PROFILE--Tom Perri has been running for 44 years

Perri runs many races as a
marathon pace leader.
Tom Perri is a four-time finisher of the Fifty-States Club. He also achieved a goal of a sub 4-hour marathon in all 50 states. Perri’s lifetime running statistics doesn’t have one number that isn’t a triple digit. His lifetime miles as of 2018 stand at 107,897 over a span of 44 years, and his 2,000th career race was completed at Missoula Marathon on 7/9/2017. Perri is most proud of his role as a marathon pacer. “I get more joy out of helping others achieve their goals than out of any of my personal accomplishments,” says Perri, who runs an average of 40 marathons a year.

When did you start running and why? May of 1975 when I ran track my first two years of high school. In my junior year I switched to band and honors program. I was a geek. I picked it up again in my 20s because it was a cheap form of exercise. I ran my first marathon in 1993 at age 32 to celebrate finishing graduate school. I drove to the start of the Twin Cities Marathon and slept in my car until it was time to take the 5:00 a.m. bus to the start. I had no idea what I was getting into. By mile 17 my feet were killing me and bleeding from blood blisters. I walked the last nine miles, finishing in a respectful 3:51. My first reaction was, “One and done. Never doing that again.” That was 25 years and 472 marathons ago.

How much did you run per week in your peak years? Now? I rarely ran over 40 miles a week, which did not include my races. The only reason I continue to average 48 plus miles weekly is due to the amount of races that I run – especially with about 40 marathons a year.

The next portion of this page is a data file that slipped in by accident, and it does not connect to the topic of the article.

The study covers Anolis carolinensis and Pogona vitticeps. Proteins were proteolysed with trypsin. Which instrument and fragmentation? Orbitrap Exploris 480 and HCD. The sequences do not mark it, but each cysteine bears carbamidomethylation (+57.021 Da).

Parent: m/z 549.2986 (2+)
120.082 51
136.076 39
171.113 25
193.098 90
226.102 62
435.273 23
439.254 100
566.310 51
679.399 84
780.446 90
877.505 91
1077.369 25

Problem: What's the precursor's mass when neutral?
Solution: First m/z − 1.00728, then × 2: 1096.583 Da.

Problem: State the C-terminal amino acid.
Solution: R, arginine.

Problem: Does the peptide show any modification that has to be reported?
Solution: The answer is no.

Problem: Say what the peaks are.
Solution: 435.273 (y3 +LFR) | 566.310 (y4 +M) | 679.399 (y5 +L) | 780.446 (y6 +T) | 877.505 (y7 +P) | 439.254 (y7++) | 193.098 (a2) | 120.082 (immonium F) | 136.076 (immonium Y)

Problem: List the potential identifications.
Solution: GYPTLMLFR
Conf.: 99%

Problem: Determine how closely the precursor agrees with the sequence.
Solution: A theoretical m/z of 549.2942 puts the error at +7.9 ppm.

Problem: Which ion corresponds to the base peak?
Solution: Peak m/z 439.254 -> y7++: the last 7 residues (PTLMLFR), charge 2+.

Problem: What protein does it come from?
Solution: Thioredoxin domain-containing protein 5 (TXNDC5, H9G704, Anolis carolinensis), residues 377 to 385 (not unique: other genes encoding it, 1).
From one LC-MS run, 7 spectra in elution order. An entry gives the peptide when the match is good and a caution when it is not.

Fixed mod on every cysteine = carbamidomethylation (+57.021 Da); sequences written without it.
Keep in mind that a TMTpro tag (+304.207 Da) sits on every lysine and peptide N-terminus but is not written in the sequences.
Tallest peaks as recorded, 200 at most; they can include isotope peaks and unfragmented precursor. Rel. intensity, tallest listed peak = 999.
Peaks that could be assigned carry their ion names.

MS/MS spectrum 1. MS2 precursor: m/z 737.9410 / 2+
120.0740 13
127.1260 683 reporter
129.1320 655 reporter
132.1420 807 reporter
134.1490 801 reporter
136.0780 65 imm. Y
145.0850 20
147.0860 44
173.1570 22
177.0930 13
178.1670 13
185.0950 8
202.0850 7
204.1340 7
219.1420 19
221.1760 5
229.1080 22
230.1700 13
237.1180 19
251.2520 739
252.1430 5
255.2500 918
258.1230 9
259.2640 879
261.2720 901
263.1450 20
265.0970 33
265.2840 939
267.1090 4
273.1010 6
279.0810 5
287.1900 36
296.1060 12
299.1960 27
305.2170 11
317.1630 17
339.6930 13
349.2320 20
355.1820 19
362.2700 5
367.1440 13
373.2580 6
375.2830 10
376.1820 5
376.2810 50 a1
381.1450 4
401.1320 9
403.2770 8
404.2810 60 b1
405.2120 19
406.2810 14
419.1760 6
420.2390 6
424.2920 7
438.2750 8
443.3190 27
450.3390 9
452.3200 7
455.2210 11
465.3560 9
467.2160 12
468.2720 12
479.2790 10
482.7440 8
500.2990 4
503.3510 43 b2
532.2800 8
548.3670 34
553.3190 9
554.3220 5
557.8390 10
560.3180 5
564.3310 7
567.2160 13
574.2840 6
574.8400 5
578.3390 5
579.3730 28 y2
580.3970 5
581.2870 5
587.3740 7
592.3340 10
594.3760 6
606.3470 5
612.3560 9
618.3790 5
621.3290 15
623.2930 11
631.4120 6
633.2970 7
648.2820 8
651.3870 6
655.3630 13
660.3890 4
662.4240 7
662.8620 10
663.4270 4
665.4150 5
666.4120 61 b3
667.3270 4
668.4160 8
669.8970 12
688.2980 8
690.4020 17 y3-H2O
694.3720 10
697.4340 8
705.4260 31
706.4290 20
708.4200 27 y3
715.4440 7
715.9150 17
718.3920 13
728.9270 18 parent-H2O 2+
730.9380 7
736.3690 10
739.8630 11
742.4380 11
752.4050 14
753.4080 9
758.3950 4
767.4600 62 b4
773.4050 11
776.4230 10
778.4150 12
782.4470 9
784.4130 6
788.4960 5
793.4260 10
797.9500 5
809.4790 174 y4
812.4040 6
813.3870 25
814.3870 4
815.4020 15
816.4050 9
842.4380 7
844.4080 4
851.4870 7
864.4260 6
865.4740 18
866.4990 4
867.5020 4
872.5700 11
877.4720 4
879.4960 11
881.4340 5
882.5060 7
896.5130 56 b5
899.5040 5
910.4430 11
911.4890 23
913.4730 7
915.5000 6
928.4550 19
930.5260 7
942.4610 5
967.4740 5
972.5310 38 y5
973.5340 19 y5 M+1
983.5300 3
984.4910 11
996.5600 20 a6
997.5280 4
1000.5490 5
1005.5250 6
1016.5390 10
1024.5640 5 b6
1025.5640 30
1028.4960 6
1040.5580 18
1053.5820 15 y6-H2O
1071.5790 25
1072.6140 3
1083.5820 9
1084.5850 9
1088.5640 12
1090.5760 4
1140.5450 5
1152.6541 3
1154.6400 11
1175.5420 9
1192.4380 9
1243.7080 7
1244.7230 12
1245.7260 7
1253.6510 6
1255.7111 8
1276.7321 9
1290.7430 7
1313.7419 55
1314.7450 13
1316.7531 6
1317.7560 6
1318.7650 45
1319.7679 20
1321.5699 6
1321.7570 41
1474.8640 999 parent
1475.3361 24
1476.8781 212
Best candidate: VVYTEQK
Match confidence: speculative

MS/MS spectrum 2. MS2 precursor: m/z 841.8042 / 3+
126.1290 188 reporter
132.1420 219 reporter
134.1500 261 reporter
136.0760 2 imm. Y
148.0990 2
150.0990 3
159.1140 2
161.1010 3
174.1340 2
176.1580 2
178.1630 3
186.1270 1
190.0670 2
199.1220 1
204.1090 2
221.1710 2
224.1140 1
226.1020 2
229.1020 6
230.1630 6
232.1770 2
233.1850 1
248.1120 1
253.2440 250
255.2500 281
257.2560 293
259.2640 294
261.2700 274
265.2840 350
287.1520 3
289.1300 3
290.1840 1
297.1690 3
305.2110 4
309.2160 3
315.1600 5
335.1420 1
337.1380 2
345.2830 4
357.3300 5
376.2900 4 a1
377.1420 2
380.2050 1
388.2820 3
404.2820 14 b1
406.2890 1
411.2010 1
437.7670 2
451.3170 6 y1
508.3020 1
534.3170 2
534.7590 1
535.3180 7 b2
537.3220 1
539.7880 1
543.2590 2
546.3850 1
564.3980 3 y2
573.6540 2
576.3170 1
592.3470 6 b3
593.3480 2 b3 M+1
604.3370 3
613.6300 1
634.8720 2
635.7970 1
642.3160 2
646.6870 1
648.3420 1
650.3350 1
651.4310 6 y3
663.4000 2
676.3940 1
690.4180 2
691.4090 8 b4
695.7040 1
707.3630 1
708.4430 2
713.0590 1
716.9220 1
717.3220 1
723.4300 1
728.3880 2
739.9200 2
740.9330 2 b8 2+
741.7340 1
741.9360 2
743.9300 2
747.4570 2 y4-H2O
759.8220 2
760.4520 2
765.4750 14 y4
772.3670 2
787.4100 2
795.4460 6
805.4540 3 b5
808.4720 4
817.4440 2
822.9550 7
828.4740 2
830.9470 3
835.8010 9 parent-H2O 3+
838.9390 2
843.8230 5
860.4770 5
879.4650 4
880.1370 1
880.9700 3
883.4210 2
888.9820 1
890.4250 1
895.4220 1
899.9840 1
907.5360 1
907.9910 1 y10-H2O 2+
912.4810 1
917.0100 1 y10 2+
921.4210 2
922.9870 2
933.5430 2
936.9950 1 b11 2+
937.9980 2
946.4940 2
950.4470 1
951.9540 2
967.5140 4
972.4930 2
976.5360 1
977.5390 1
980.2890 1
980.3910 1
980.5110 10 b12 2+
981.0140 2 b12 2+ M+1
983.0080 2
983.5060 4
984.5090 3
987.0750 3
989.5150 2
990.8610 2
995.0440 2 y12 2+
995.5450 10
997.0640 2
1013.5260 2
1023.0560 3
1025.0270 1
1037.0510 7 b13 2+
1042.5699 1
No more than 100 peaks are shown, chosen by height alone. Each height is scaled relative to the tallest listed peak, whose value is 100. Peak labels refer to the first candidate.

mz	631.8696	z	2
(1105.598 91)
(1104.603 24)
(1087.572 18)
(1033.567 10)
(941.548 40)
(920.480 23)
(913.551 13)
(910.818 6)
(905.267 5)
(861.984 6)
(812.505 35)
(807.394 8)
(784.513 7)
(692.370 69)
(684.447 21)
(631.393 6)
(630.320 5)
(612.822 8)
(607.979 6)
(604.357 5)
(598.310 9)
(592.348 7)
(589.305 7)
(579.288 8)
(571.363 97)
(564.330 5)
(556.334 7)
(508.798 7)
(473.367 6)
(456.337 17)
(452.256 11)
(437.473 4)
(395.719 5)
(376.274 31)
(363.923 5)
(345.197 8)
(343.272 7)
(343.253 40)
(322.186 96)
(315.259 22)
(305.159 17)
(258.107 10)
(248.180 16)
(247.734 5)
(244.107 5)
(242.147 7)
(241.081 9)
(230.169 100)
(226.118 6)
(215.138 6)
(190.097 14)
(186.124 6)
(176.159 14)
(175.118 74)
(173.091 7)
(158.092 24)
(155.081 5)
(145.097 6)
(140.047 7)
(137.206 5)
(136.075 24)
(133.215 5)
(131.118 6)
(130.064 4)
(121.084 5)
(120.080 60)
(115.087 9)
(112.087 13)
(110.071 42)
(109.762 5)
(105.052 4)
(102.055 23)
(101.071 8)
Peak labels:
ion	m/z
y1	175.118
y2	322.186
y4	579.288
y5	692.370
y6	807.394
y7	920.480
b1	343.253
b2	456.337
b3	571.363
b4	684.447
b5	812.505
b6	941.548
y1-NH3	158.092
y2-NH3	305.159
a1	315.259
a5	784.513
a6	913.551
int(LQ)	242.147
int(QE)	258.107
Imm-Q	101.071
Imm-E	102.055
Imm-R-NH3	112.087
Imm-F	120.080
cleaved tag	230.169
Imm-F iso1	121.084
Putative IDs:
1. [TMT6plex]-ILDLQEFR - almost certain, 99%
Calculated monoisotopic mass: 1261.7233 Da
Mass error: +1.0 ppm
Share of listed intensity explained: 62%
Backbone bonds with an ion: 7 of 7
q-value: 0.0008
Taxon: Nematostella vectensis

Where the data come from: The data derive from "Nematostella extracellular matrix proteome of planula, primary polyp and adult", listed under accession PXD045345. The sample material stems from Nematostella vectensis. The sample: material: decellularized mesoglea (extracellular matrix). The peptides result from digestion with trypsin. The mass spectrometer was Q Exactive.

Now my training varies depending upon my travel to do marathon/races, with sometimes doing two to three races in a weekend. In my early days of running when doing mostly 10K and shorter distances, it was not uncommon for me to do two to five races per day on a weekend. More recently though I have doing shorter races like 5K’s or 1 mile runs, etc, the day before and/or day after the marathon to get in a little speed work. I do not include speed workouts in my mix of runs as I try to stay injury free and run with fresh legs.

What were some of your better/memorable races?
My favorite marathon to date has been the Runners World Tulsa Road/Road Marathon where I took 1st place overall at 55 years old. Then the Billings Marathon where I finished my sub 4 hour marathon goal in all 50 States and obtained a 1st place 55-59 Age Group award. To date I have 494 overall wins and/or Age Group awards out of 2,081 career races.
Easy Does It 8K on shores of
Medicine Lake in Plymouth MN.

How important is social running to you? If you were/are a competitive runner, can you adapt to the slower times and enjoy a social run? I don’t run socially unless you count my pacing – almost every weekend -  as social. I talk to the runners in my group, always reassuring them and calming them down when they get anxious. I was never competitive unless you count my personal goals, which I always attain.